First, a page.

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Violent Non-State Actors and COVID-19: Challenge or Opportunity?

Date & Time

May. 26, 2020
11:00am – 1:00pm ET




Has the pandemic created challenges or opportunities for non-state actors across the globe? Join us on May 26 for a look at how terrorist groups, transnational crime organizations, gangs and cartels have reacted to coronavirus and what the future may hold for their operations.

Selected Quotes

Duncan Wood

“In Mexico we’ve seen three major phenomenon. The pandemic has impacted drug supply chains, violence and the legitimacy of drug cartels in the country.”

“Unlike other parts of the world, in Mexico violence has gone up throughout the pandemic. We have seen rising levels of violence and we see a jump in homicides in contrast with April from last year. The government has tried to put a positive spin on these numbers, but overall, we are seeing a lot of violence in the country. Over 6,000 people were killed in this period, murders have risen again despite social distancing measures.”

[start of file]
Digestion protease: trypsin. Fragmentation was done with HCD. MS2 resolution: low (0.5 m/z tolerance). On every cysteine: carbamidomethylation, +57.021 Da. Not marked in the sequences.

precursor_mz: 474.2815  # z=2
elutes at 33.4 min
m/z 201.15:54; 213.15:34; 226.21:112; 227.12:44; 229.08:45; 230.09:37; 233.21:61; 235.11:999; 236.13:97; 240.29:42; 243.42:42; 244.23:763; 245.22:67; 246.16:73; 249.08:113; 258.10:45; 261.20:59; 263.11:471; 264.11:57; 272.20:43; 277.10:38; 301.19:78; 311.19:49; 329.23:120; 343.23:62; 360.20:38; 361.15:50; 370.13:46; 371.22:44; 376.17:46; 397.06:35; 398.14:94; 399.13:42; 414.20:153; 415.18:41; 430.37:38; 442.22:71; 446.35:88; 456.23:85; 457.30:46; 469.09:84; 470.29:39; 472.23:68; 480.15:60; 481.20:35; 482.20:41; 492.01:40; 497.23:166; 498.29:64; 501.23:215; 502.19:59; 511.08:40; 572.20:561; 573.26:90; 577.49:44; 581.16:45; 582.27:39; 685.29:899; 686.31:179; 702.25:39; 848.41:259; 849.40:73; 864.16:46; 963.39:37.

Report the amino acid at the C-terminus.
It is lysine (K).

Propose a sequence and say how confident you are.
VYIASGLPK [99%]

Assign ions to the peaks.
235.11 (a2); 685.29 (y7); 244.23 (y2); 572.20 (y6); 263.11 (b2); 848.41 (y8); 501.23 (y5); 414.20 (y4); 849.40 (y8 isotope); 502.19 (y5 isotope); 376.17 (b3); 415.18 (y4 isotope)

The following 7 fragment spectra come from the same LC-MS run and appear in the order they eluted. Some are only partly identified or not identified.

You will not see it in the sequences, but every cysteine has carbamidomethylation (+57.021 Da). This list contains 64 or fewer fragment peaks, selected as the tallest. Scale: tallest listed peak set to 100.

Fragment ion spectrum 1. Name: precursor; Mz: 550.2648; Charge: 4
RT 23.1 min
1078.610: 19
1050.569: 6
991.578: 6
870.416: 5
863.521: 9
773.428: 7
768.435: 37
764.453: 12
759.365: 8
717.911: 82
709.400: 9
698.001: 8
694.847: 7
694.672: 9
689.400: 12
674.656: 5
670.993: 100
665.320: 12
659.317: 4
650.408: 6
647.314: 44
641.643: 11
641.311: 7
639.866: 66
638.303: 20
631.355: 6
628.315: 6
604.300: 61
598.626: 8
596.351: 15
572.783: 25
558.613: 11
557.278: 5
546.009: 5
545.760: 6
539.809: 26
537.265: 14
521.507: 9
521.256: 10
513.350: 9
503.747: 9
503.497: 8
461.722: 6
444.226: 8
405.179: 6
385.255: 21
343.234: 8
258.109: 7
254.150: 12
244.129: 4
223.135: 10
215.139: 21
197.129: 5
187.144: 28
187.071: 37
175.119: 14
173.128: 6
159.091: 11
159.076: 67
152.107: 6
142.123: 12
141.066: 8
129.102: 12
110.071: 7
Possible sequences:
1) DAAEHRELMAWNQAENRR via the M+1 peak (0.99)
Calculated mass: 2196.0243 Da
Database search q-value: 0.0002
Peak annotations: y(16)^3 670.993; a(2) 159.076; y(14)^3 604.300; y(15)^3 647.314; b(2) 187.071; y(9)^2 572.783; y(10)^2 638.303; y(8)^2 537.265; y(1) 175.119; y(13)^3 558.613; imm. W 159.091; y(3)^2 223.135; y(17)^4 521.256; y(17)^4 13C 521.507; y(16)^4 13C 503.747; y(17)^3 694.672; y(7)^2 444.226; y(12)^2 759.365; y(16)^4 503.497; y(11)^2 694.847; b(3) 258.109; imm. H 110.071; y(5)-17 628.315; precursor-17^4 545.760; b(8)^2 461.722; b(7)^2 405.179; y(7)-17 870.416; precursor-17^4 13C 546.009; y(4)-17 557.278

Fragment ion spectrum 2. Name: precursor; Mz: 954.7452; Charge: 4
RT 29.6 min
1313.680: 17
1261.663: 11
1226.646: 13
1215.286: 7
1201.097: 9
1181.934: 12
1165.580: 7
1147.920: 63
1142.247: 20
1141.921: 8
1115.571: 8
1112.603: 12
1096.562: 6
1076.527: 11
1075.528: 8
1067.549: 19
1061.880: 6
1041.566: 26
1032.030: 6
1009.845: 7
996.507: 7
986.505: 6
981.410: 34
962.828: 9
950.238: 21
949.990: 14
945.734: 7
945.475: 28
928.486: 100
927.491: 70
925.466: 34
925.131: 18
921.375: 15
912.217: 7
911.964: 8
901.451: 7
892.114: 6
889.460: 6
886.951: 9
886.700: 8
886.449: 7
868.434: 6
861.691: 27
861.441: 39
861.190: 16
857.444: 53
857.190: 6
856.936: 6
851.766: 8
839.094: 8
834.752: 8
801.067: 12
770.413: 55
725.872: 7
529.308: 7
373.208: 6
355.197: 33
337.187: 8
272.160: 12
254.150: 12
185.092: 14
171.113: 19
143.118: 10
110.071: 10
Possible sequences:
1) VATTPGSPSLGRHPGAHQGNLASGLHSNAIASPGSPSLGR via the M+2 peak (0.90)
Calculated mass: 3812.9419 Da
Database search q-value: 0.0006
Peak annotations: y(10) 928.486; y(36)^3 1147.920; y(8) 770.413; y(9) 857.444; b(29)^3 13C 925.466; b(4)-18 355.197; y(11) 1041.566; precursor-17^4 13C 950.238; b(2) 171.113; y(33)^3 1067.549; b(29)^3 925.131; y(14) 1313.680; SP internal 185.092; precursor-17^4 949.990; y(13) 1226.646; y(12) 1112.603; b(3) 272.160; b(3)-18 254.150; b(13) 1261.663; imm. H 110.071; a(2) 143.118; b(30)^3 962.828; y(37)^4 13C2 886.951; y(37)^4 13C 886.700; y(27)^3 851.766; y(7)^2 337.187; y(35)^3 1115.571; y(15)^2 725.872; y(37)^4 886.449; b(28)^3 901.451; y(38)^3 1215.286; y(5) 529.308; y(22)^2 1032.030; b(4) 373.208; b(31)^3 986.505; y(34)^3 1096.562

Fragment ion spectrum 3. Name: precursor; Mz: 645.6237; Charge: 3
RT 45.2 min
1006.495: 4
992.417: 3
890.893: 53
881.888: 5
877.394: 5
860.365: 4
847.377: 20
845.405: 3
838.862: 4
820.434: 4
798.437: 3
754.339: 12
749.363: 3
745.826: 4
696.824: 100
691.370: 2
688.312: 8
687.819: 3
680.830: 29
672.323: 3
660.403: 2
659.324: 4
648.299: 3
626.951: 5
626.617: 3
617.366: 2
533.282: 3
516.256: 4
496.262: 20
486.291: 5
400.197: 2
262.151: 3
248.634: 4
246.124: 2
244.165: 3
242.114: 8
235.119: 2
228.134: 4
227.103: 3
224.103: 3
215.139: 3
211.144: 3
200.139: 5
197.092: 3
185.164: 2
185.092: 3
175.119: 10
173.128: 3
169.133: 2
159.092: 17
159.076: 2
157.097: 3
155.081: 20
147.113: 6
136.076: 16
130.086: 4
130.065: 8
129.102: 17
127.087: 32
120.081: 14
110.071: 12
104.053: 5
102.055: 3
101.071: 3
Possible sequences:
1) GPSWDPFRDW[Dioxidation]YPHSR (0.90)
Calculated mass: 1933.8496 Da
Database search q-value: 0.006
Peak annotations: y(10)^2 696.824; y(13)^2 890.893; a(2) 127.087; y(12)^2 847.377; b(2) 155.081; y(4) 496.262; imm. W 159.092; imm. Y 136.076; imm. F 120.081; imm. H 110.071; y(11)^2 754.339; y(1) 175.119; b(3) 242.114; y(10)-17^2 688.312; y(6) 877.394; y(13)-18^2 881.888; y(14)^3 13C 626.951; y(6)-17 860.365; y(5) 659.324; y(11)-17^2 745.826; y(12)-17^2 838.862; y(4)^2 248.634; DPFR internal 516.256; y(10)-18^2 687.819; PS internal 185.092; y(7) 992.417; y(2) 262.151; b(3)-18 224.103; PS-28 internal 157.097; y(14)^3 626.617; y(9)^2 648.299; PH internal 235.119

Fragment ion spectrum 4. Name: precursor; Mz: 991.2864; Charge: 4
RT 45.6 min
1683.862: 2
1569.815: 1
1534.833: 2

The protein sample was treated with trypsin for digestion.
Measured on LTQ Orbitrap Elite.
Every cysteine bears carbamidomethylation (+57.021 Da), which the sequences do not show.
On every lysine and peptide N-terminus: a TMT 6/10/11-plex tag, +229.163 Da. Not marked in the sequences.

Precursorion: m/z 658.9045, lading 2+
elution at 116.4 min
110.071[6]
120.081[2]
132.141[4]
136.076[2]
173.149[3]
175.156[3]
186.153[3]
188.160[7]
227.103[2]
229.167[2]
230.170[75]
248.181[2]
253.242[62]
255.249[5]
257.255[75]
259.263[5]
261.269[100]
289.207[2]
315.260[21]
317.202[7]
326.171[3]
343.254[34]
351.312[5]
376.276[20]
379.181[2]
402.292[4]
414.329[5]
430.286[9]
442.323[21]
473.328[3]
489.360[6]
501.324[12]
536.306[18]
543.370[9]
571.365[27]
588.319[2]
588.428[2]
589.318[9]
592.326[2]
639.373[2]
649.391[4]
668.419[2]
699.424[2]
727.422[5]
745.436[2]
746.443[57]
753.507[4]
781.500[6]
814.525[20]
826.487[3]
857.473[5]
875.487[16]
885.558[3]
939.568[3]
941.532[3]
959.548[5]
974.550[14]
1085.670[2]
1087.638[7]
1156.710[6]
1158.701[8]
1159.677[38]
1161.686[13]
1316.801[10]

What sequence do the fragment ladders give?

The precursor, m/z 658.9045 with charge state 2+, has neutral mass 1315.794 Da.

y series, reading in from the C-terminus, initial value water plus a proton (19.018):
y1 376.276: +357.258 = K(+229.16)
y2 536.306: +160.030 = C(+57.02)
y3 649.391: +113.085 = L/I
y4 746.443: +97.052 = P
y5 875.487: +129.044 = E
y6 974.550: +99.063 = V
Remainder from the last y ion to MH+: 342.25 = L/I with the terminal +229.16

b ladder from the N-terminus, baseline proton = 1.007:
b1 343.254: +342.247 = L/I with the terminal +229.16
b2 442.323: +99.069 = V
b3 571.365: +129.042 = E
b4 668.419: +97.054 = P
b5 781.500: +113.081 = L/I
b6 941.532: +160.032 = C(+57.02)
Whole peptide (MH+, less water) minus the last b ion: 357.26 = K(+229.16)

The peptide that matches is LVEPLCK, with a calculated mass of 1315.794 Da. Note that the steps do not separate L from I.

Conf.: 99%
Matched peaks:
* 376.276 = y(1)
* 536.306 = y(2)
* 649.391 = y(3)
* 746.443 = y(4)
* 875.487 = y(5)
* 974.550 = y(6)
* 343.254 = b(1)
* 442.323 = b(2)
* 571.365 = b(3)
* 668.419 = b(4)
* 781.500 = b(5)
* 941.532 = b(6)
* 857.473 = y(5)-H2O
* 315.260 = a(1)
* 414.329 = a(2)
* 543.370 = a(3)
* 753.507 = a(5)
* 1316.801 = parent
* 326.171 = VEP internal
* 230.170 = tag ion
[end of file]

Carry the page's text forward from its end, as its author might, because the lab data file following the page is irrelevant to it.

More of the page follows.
“The Jalisco Nueva Generación Cartel is focusing on getting local support: this helps when the army comes looking for them and helps in getting local residents to support you in terms of security. These factors present another blow to the legitimacy of the Mexican government.  This is not great for bilateral relations either. The relationship has come under a number of strains during the pandemic to deal with the bigger question of [drug] supply chains, and prior to the pandemic there was increased pressure from Attorney-General Barr to get the Mexican government to do more to stop the flow of drugs. Having a such high-profile visibility of cartels giving aid to local populations and the widespread of reporting in media in the U.S. and the world suggests that U.S. authorities are doubly concerned about the deterioration of governance in Mexico.”

“As in other parts of the world, during the pandemic we have seen in Mexico an increase in domestic violence and abuse. A big challenge for the government is that the Mexican president in his daily press briefings has denied that there is domestic violence in Mexico. He has constantly stated that the pandemic has been an opportunity for family reunions.”